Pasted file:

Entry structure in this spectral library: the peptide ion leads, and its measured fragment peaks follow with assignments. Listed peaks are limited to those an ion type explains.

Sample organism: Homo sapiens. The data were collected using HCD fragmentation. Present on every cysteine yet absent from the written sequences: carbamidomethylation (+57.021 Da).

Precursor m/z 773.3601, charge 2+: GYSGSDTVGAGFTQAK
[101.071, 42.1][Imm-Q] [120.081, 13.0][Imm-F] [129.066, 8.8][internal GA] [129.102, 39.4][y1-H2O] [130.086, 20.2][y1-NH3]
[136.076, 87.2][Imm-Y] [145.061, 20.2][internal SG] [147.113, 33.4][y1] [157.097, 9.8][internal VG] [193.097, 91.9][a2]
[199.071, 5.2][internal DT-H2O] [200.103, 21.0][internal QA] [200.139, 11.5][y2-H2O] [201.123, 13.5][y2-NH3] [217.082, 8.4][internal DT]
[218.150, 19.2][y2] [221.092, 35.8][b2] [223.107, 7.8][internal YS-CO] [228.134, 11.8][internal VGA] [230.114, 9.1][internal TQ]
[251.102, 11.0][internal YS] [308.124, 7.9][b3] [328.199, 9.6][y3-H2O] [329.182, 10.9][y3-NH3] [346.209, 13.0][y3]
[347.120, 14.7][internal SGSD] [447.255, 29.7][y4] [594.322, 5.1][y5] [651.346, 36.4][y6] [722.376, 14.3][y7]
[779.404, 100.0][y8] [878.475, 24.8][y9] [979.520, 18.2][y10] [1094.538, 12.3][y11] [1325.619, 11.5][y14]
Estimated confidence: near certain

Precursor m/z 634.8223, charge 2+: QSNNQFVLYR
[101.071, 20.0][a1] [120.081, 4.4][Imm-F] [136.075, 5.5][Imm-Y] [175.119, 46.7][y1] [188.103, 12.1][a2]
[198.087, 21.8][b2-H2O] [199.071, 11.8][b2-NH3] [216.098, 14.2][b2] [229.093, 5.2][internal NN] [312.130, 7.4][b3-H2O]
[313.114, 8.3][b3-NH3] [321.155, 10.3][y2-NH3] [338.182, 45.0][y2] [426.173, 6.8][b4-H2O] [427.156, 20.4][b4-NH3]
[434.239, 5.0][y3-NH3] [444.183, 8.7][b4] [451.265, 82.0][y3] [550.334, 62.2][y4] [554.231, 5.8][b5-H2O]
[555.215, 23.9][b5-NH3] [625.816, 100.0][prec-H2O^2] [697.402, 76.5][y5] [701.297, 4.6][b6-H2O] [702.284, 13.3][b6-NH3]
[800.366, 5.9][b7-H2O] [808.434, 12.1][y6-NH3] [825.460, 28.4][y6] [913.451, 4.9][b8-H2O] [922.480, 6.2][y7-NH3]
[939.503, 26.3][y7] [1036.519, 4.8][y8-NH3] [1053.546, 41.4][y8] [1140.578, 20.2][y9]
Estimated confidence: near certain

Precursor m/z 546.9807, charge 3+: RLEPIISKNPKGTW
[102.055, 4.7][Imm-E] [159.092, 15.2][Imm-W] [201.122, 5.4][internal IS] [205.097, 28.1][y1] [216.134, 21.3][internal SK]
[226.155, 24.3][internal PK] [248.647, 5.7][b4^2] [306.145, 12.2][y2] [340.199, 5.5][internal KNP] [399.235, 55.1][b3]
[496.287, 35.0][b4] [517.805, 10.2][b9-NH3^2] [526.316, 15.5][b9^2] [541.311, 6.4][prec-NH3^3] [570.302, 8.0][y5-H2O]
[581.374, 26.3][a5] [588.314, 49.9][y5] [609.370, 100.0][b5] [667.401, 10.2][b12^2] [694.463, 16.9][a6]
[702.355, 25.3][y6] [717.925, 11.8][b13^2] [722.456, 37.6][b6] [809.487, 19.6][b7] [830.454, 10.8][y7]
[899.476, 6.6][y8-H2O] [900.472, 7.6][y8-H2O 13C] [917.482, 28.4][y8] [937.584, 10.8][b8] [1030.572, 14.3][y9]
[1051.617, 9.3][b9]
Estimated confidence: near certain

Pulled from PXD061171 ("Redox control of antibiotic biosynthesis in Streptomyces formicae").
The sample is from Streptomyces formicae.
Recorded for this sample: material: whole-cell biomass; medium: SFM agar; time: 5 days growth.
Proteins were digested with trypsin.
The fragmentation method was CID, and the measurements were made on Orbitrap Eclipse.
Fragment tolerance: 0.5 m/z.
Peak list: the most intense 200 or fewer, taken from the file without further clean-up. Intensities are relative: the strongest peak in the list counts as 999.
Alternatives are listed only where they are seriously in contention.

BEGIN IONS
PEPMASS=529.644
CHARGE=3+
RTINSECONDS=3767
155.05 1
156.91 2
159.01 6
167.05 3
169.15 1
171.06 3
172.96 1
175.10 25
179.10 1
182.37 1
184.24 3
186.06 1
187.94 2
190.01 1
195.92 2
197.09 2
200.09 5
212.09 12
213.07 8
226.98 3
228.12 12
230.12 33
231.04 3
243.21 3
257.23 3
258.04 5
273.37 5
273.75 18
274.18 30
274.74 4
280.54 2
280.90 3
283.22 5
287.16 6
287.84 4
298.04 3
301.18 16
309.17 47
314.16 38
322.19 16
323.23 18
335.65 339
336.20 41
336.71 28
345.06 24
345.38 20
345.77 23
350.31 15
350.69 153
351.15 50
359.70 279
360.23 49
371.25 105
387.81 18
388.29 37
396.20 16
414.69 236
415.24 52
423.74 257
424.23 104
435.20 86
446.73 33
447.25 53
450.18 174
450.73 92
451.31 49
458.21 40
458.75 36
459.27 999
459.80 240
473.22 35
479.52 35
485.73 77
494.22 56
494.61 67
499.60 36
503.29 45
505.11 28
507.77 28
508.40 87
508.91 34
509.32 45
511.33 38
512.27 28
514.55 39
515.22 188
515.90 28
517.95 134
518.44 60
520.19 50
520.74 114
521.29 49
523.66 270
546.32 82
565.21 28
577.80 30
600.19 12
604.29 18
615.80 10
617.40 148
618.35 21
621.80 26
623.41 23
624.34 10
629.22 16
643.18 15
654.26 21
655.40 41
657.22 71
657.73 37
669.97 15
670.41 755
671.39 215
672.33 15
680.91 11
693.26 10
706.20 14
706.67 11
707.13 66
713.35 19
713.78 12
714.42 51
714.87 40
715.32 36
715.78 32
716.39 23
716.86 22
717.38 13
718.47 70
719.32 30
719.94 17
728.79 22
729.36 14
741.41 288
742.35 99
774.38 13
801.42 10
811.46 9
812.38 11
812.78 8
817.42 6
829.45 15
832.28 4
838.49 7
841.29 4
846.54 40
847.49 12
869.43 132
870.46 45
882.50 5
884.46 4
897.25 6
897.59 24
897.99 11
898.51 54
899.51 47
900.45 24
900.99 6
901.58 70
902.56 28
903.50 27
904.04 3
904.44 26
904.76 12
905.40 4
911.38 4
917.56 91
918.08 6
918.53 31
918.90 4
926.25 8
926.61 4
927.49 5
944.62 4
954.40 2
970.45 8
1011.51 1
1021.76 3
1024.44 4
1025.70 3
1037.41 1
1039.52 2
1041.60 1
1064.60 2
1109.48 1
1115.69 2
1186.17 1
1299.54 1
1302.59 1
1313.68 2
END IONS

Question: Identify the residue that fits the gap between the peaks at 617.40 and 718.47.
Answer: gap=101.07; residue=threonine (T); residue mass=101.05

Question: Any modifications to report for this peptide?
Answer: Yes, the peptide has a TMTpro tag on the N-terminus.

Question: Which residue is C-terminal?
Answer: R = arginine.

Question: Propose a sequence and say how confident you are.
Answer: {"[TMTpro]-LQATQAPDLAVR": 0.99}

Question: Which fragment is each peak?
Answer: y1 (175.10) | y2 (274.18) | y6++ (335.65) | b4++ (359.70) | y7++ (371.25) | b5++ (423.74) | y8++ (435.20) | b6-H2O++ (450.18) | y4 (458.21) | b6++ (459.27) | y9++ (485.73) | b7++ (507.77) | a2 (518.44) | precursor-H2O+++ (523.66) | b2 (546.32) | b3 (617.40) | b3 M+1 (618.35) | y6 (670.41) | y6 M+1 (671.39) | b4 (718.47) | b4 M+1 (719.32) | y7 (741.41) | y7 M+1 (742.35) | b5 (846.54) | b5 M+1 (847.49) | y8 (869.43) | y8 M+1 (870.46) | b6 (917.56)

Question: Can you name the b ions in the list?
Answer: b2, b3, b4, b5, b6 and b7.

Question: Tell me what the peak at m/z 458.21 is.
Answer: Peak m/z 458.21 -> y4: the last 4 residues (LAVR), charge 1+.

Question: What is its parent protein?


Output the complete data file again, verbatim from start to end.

Entry structure in this spectral library: the peptide ion leads, and its measured fragment peaks follow with assignments. Listed peaks are limited to those an ion type explains.

Sample organism: Homo sapiens. The data were collected using HCD fragmentation. Present on every cysteine yet absent from the written sequences: carbamidomethylation (+57.021 Da).

Precursor m/z 773.3601, charge 2+: GYSGSDTVGAGFTQAK
[101.071, 42.1][Imm-Q] [120.081, 13.0][Imm-F] [129.066, 8.8][internal GA] [129.102, 39.4][y1-H2O] [130.086, 20.2][y1-NH3]
[136.076, 87.2][Imm-Y] [145.061, 20.2][internal SG] [147.113, 33.4][y1] [157.097, 9.8][internal VG] [193.097, 91.9][a2]
[199.071, 5.2][internal DT-H2O] [200.103, 21.0][internal QA] [200.139, 11.5][y2-H2O] [201.123, 13.5][y2-NH3] [217.082, 8.4][internal DT]
[218.150, 19.2][y2] [221.092, 35.8][b2] [223.107, 7.8][internal YS-CO] [228.134, 11.8][internal VGA] [230.114, 9.1][internal TQ]
[251.102, 11.0][internal YS] [308.124, 7.9][b3] [328.199, 9.6][y3-H2O] [329.182, 10.9][y3-NH3] [346.209, 13.0][y3]
[347.120, 14.7][internal SGSD] [447.255, 29.7][y4] [594.322, 5.1][y5] [651.346, 36.4][y6] [722.376, 14.3][y7]
[779.404, 100.0][y8] [878.475, 24.8][y9] [979.520, 18.2][y10] [1094.538, 12.3][y11] [1325.619, 11.5][y14]
Estimated confidence: near certain

Precursor m/z 634.8223, charge 2+: QSNNQFVLYR
[101.071, 20.0][a1] [120.081, 4.4][Imm-F] [136.075, 5.5][Imm-Y] [175.119, 46.7][y1] [188.103, 12.1][a2]
[198.087, 21.8][b2-H2O] [199.071, 11.8][b2-NH3] [216.098, 14.2][b2] [229.093, 5.2][internal NN] [312.130, 7.4][b3-H2O]
[313.114, 8.3][b3-NH3] [321.155, 10.3][y2-NH3] [338.182, 45.0][y2] [426.173, 6.8][b4-H2O] [427.156, 20.4][b4-NH3]
[434.239, 5.0][y3-NH3] [444.183, 8.7][b4] [451.265, 82.0][y3] [550.334, 62.2][y4] [554.231, 5.8][b5-H2O]
[555.215, 23.9][b5-NH3] [625.816, 100.0][prec-H2O^2] [697.402, 76.5][y5] [701.297, 4.6][b6-H2O] [702.284, 13.3][b6-NH3]
[800.366, 5.9][b7-H2O] [808.434, 12.1][y6-NH3] [825.460, 28.4][y6] [913.451, 4.9][b8-H2O] [922.480, 6.2][y7-NH3]
[939.503, 26.3][y7] [1036.519, 4.8][y8-NH3] [1053.546, 41.4][y8] [1140.578, 20.2][y9]
Estimated confidence: near certain

Precursor m/z 546.9807, charge 3+: RLEPIISKNPKGTW
[102.055, 4.7][Imm-E] [159.092, 15.2][Imm-W] [201.122, 5.4][internal IS] [205.097, 28.1][y1] [216.134, 21.3][internal SK]
[226.155, 24.3][internal PK] [248.647, 5.7][b4^2] [306.145, 12.2][y2] [340.199, 5.5][internal KNP] [399.235, 55.1][b3]
[496.287, 35.0][b4] [517.805, 10.2][b9-NH3^2] [526.316, 15.5][b9^2] [541.311, 6.4][prec-NH3^3] [570.302, 8.0][y5-H2O]
[581.374, 26.3][a5] [588.314, 49.9][y5] [609.370, 100.0][b5] [667.401, 10.2][b12^2] [694.463, 16.9][a6]
[702.355, 25.3][y6] [717.925, 11.8][b13^2] [722.456, 37.6][b6] [809.487, 19.6][b7] [830.454, 10.8][y7]
[899.476, 6.6][y8-H2O] [900.472, 7.6][y8-H2O 13C] [917.482, 28.4][y8] [937.584, 10.8][b8] [1030.572, 14.3][y9]
[1051.617, 9.3][b9]
Estimated confidence: near certain

Pulled from PXD061171 ("Redox control of antibiotic biosynthesis in Streptomyces formicae").
The sample is from Streptomyces formicae.
Recorded for this sample: material: whole-cell biomass; medium: SFM agar; time: 5 days growth.
Proteins were digested with trypsin.
The fragmentation method was CID, and the measurements were made on Orbitrap Eclipse.
Fragment tolerance: 0.5 m/z.
Peak list: the most intense 200 or fewer, taken from the file without further clean-up. Intensities are relative: the strongest peak in the list counts as 999.
Alternatives are listed only where they are seriously in contention.

BEGIN IONS
PEPMASS=529.644
CHARGE=3+
RTINSECONDS=3767
155.05 1
156.91 2
159.01 6
167.05 3
169.15 1
171.06 3
172.96 1
175.10 25
179.10 1
182.37 1
184.24 3
186.06 1
187.94 2
190.01 1
195.92 2
197.09 2
200.09 5
212.09 12
213.07 8
226.98 3
228.12 12
230.12 33
231.04 3
243.21 3
257.23 3
258.04 5
273.37 5
273.75 18
274.18 30
274.74 4
280.54 2
280.90 3
283.22 5
287.16 6
287.84 4
298.04 3
301.18 16
309.17 47
314.16 38
322.19 16
323.23 18
335.65 339
336.20 41
336.71 28
345.06 24
345.38 20
345.77 23
350.31 15
350.69 153
351.15 50
359.70 279
360.23 49
371.25 105
387.81 18
388.29 37
396.20 16
414.69 236
415.24 52
423.74 257
424.23 104
435.20 86
446.73 33
447.25 53
450.18 174
450.73 92
451.31 49
458.21 40
458.75 36
459.27 999
459.80 240
473.22 35
479.52 35
485.73 77
494.22 56
494.61 67
499.60 36
503.29 45
505.11 28
507.77 28
508.40 87
508.91 34
509.32 45
511.33 38
512.27 28
514.55 39
515.22 188
515.90 28
517.95 134
518.44 60
520.19 50
520.74 114
521.29 49
523.66 270
546.32 82
565.21 28
577.80 30
600.19 12
604.29 18
615.80 10
617.40 148
618.35 21
621.80 26
623.41 23
624.34 10
629.22 16
643.18 15
654.26 21
655.40 41
657.22 71
657.73 37
669.97 15
670.41 755
671.39 215
672.33 15
680.91 11
693.26 10
706.20 14
706.67 11
707.13 66
713.35 19
713.78 12
714.42 51
714.87 40
715.32 36
715.78 32
716.39 23
716.86 22
717.38 13
718.47 70
719.32 30
719.94 17
728.79 22
729.36 14
741.41 288
742.35 99
774.38 13
801.42 10
811.46 9
812.38 11
812.78 8
817.42 6
829.45 15
832.28 4
838.49 7
841.29 4
846.54 40
847.49 12
869.43 132
870.46 45
882.50 5
884.46 4
897.25 6
897.59 24
897.99 11
898.51 54
899.51 47
900.45 24
900.99 6
901.58 70
902.56 28
903.50 27
904.04 3
904.44 26
904.76 12
905.40 4
911.38 4
917.56 91
918.08 6
918.53 31
918.90 4
926.25 8
926.61 4
927.49 5
944.62 4
954.40 2
970.45 8
1011.51 1
1021.76 3
1024.44 4
1025.70 3
1037.41 1
1039.52 2
1041.60 1
1064.60 2
1109.48 1
1115.69 2
1186.17 1
1299.54 1
1302.59 1
1313.68 2
END IONS

Question: Identify the residue that fits the gap between the peaks at 617.40 and 718.47.
Answer: gap=101.07; residue=threonine (T); residue mass=101.05

Question: Any modifications to report for this peptide?
Answer: Yes, the peptide has a TMTpro tag on the N-terminus.

Question: Which residue is C-terminal?
Answer: R = arginine.

Question: Propose a sequence and say how confident you are.
Answer: {"[TMTpro]-LQATQAPDLAVR": 0.99}

Question: Which fragment is each peak?
Answer: y1 (175.10) | y2 (274.18) | y6++ (335.65) | b4++ (359.70) | y7++ (371.25) | b5++ (423.74) | y8++ (435.20) | b6-H2O++ (450.18) | y4 (458.21) | b6++ (459.27) | y9++ (485.73) | b7++ (507.77) | a2 (518.44) | precursor-H2O+++ (523.66) | b2 (546.32) | b3 (617.40) | b3 M+1 (618.35) | y6 (670.41) | y6 M+1 (671.39) | b4 (718.47) | b4 M+1 (719.32) | y7 (741.41) | y7 M+1 (742.35) | b5 (846.54) | b5 M+1 (847.49) | y8 (869.43) | y8 M+1 (870.46) | b6 (917.56)

Question: Can you name the b ions in the list?
Answer: b2, b3, b4, b5, b6 and b7.

Question: Tell me what the peak at m/z 458.21 is.
Answer: Peak m/z 458.21 -> y4: the last 4 residues (LAVR), charge 1+.

Question: What is its parent protein?